Are you really unaware of the arguments against software patents? For example, different programmers can come up with similar algorithms, and if one of them patents it, the other guy gets screwed. Software patents make it nearly impossible to write software which doesn't infringe on something, somewhere. Which means that megacorporations with deep pockets can basically spend lots of money on patents to keep smaller companies from competing.



    Quote:

    The usual fallback position when there is no answer to a question of statement. Good work!



    It was a response to the usuall fallback position when you had no answer to other people's statement and started spewing nonsense about how they never patended anything, therefore their arguments are invalid.



    Quote:

    When it's brought up as a bed of innovation, it sure is. Opera is a failed product. It's more than patents that make a product a success. That's only part of it.



    Again you are changing the subject. I'm not discussing whether Opera is a failed product or not, I'm pointing out the fact that other companies can innovate just fine without abusing software patents.



    Quote:

    If Netscape was smarter, and kept their innovations, today, they would still have the most marketshare, and could be a multi billion business.



    So what you are saying is that if Netscape had patented all sorts of obvious techniques to keep everyone else from using them, they could have completely monopolized the market for eternity? Wow, that sounds great!



    Quote:

    It shouldn't have been brought up. not my fault.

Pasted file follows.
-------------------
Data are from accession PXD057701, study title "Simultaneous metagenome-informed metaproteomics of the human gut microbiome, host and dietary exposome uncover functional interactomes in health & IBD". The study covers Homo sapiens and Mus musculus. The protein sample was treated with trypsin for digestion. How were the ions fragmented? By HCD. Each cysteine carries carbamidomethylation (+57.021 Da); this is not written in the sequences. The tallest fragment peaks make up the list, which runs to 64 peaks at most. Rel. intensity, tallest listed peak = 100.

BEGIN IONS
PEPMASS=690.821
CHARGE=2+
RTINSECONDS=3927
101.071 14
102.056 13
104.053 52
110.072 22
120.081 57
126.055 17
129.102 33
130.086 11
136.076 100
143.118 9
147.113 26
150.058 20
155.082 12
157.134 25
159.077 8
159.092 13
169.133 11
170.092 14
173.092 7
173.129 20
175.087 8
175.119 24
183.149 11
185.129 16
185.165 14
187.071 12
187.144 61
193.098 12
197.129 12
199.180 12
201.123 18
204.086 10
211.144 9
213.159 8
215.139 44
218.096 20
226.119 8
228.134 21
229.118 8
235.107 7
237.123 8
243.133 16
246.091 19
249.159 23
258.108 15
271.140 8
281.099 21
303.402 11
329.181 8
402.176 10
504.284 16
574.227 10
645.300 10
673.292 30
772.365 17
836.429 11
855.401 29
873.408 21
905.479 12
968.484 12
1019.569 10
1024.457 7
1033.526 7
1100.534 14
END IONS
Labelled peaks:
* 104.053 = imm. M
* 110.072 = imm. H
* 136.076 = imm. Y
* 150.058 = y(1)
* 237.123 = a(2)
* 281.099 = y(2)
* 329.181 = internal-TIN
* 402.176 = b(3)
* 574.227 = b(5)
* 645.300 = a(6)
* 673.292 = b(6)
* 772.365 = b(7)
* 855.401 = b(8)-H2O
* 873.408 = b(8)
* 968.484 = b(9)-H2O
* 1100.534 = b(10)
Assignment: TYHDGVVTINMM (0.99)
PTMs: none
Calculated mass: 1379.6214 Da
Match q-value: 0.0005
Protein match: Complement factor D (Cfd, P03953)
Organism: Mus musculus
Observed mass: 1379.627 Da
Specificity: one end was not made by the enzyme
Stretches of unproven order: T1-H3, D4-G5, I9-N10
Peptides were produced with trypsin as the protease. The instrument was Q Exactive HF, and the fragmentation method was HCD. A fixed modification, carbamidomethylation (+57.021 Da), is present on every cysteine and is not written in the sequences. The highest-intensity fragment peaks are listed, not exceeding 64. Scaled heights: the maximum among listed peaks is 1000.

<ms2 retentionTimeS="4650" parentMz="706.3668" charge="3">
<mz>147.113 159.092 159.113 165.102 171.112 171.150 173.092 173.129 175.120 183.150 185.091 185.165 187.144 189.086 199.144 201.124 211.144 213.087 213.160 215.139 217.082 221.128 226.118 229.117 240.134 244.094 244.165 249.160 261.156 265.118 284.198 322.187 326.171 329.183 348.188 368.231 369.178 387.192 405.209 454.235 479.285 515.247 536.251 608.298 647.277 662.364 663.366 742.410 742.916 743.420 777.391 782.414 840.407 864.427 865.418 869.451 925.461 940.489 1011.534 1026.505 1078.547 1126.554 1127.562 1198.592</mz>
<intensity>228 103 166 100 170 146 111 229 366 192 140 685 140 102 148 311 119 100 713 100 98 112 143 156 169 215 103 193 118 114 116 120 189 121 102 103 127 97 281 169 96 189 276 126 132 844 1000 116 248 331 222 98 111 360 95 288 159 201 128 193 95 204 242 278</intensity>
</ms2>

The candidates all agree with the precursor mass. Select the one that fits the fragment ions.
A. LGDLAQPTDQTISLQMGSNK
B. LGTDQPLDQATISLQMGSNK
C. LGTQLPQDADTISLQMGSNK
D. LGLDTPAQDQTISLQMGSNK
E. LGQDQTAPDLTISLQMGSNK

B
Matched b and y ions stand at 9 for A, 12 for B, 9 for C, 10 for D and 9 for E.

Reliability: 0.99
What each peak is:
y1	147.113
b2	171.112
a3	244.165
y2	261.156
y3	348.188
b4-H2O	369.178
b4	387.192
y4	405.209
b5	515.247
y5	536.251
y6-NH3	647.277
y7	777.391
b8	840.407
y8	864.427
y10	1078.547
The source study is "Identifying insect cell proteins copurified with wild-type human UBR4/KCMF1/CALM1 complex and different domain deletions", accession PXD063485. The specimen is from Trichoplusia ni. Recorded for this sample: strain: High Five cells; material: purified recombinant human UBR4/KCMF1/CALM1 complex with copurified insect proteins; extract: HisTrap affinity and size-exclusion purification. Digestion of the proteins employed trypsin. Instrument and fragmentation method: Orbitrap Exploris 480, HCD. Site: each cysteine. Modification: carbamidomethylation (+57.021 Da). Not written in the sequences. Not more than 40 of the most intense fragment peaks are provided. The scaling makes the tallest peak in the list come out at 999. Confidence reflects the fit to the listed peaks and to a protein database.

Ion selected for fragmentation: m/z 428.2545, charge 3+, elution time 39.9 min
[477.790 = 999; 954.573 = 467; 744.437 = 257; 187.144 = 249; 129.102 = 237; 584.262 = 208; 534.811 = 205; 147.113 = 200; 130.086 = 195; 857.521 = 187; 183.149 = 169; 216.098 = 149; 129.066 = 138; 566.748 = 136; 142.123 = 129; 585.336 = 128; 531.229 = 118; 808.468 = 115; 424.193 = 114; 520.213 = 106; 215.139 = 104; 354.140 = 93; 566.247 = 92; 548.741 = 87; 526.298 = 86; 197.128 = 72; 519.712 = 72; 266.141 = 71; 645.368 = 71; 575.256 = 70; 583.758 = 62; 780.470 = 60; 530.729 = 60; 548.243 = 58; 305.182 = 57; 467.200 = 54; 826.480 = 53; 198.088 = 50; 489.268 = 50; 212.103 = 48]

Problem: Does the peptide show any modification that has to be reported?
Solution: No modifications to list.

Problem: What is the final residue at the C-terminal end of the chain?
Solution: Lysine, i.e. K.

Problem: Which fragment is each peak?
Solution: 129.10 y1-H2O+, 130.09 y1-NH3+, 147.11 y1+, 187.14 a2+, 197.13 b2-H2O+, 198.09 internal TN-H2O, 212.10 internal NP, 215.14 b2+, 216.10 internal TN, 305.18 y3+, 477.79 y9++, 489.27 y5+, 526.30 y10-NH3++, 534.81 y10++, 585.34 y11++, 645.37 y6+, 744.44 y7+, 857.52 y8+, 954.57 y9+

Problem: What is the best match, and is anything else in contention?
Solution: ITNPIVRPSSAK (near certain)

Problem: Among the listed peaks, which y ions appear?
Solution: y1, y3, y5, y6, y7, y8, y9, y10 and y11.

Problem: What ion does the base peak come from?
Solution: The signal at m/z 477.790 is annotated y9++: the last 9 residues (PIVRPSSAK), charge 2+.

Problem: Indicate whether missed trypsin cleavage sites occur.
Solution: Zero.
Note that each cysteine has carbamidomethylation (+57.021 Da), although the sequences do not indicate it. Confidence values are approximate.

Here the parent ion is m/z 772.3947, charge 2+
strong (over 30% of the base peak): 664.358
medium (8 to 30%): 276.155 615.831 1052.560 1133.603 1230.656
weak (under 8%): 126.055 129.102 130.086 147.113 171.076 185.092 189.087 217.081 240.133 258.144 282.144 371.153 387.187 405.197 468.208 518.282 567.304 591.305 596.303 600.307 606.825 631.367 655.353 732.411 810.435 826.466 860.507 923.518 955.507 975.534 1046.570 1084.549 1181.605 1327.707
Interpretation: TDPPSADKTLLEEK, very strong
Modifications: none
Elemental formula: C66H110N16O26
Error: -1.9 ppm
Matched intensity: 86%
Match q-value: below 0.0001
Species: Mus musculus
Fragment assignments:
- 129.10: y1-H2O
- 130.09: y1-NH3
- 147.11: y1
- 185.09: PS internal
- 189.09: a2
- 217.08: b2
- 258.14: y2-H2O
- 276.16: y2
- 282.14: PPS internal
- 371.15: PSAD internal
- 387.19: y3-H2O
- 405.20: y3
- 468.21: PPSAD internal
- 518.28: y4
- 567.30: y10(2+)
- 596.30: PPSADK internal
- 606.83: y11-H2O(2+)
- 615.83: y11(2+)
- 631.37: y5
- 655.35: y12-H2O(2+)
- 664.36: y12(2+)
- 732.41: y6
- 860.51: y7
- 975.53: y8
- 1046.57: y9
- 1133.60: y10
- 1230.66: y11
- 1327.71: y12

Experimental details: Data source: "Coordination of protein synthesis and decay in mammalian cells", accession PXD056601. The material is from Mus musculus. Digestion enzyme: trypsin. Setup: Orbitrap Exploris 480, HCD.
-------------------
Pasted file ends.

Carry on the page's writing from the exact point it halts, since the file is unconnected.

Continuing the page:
You brought up the silly "failed or not" discussion, which was not the topic.



    Quote:

    But, I'll tell you this, as I mentioned, Netscape is out of business because of that hairbrained scheme, and Opera is foundering.



    LOL. Opera has had growth in all business areas for many years. Last quarter, overall revenues increased by more than 50%. Desktop revenue alone increased more than 100%. Opera's desktop user base has more than doubled in less than two years. Their mobile business is booming. Their profits tripled or something like that compared to the same quarter last year.



    Foundering?



    LOL.



    You really seem desperate to smear Opera. Maybe it's because you don't want people to know about all the stuff Apple ripped off from Opera, such as the zooming and panning thing which Opera did on devices like the Nintendo DS and Wii before the iPhone was even public knowledge?



    Quote:

    The invention itself was innovation, or don't you understand that?



    You are assuming that a patent covers an innovation, and not just an obvious method.



    Quote:

    Most developers do NOT oppose patents.



    Most developrs oppose software patents.



    Quote:

    I have nothing against the open software community. But that doesn't mean that all software should be done that way. And indeed, most software is not.



    This discussion has got nothing to do with open source. Opera is not an open source browser. Heck, Microsoft isn't open-source, and yet they keep issuing patents royalty-free to the W3C. Like other W3C members. Apparently except Apple.



    Apple must be going down the drain when they are resorting to desperate stuff like this.



    Quote:

    My comment pertains to the fact that you are making comments about something that you obviously know little of.



    Are you denying that patents describe methods, and that a patent in itself is not an actual implementation?



    Quote:

    Unless you can show that you understand APPLE's patent, the patent we are specifically discussing here, then you can't make the comments you have been throwing around about it.



    Yes, yes I can. But this particular part of the discussion is about someone claiming that this is about an actual software implementation.



    Quote: